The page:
Sunday, May 06, 2012

Libertarian Party, Born Again Hard?

Well, after the anti-climactic (the nomination of former New Mexico governor Gary Johnson for president and former California judge Jim Gray for vice-president) came the apocalyptic!

In the race for chair of the Libertarian National Committee on Saturday evening, first sitting chair Mark Hinkle, and then challenger Mark Rutherford were eliminated in favor of None of the Above.

After Rutherford's backers unloaded every dirty trick they could think of to nullify the result, it somehow magically became a tie instead of a NOTA win, and a new election was held this morning, resulting in the election of Geoff Neale of Texas (who has served as chair in the past as well).

Apparently the completely fraudulent nullification of NOTA's win was the signal for a full-scale delegate uprising that swept most of the the 2010-2012 "establishment" out of office.

R. Lee Wrights beat former chair and sitting at-large member Bill Redpath to once again become vice chair (a position that, if I am not mistaken, he once held when Neale was chair the last time).

Ruth Bennett (whom I've always liked, although I was disappointed with her recent stand in favor of forcing convention delegates who just wanted to be convention delegates and nothing else to subsidize the luxury hotel/circus sideshow preferences of more well-heeled party members) unseated sitting secretary Alicia Mattson.

Tim Hagan (with whom I served as an LNC regional alternate around the turn of the century) unseated Aaron Starr for the position of treasurer.

Establishment figures Redpath and Wayne Allyn Root did secure at-large positions ... but so did LNC newcomer Arvin Vohra, coming-back-after-long-break Michael Cloud, and ... holy bustier, Batman! ... Starchild!!!

I haven't seen Judicial Committee results yet, but at this point it looks like a different ballgame in terms of internal governance. The faction behind much of the 2008-2012 fuckery (and there's really no other word for it) seems to have been shorn of its key figures and working majority.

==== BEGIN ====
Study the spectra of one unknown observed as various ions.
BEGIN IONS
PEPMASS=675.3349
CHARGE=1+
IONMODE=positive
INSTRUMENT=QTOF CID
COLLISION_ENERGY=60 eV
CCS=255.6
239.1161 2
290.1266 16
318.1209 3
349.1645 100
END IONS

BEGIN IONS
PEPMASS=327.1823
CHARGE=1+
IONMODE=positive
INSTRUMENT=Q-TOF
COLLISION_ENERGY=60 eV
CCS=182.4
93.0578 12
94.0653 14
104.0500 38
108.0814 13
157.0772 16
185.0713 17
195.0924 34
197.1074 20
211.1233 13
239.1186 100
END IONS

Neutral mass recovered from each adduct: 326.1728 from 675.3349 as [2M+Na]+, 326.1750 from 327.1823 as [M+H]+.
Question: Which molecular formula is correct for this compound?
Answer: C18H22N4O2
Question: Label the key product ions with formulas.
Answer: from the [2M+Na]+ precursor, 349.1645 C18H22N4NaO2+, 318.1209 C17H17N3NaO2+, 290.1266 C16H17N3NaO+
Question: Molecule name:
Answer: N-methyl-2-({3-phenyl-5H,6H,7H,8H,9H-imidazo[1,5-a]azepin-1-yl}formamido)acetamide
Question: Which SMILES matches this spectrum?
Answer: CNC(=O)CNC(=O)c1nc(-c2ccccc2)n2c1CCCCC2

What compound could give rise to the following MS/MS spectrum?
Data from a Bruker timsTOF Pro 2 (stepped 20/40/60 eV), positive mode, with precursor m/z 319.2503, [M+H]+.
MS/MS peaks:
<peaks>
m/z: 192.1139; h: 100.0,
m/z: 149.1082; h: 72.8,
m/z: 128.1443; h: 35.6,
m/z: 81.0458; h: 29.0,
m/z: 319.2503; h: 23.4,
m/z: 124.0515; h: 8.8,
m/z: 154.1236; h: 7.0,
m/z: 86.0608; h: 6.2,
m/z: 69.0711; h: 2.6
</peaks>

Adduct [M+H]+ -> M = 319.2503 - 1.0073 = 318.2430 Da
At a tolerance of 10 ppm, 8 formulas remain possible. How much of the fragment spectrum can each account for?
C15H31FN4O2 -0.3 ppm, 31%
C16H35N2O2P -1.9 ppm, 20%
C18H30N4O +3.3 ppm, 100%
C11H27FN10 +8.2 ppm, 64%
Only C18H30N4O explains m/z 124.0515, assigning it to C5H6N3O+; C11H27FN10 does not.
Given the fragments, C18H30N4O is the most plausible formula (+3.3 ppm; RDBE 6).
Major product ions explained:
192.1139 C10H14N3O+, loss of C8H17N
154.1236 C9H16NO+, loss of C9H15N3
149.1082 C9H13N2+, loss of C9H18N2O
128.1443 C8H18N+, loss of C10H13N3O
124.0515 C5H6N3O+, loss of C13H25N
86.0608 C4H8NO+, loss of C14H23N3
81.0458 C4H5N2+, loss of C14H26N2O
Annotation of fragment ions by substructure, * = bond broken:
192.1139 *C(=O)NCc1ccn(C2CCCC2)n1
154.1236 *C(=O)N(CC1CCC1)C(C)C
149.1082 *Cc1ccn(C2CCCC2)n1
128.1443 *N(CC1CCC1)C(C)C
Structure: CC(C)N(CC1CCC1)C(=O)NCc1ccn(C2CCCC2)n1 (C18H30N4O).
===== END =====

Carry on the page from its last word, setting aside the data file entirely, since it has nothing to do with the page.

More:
I still don't see the LP getting anywhere in terms of fulfilling its purposes, but it may at least have extended its own life for a few more years with these outcomes.

"New Gmail" Redux

Awhile back -- not worth finding to link to -- I opined that "New Gmail" looks like ass.

Not svelte, sexy ass, but "shouldn't be wearing stretchy fabrics in public, because it grosses people out" ass.

That was back in the day when it was still possible to revert to the previous user interface. It recently became non-optional. You get "New Gmail" whether you like it or not.

Thane Eichenauer just reminded me -- via "New Gmail" -- that I've been meaning to comment on how badly I hate "New Gmail."

It is to me as Bagginses are to Smeagols: We hatesssss it forever and ever!

Aside from looking like ass, it also seems to have at least one functionality problem.

One nice thing about Gmail is that you can start typing in an address in the "to" field and it will pop up with addresses from your contacts list.

Another nice thing about Gmail is that you can organize your contact list internally into other lists -- and those will pop up if you start typing their list names.

Lately -- just since "New Gmail" arrived -- I've found that about half the time if I start typing a list name into the field, it doesn't pop up. I have to log out and log back in to get that function to work. And it happens to be a function I use multiple times most days.

I know that I'm not the most adaptive individual on Earth -- when I like something and get used to that thing, I'm never really happy to see it changed from under me. But this goes beyond that default position. I have yet to notice so much a single, solitary way in which "New Gmail" is aesthetically or functionally superior to the previous version.

Saturday, May 05, 2012

What libertarians are doing this weekend

Well, I mowed the lawn, poured some concrete, and am considering dinner out and maybe a movie.

Some other libertarians are spending the weekend in Vegas. I hope they're having fun,  but from what I've seen, it doesn't seem to have been nearly as exciting, or as worthwhile, as my yardwork so far.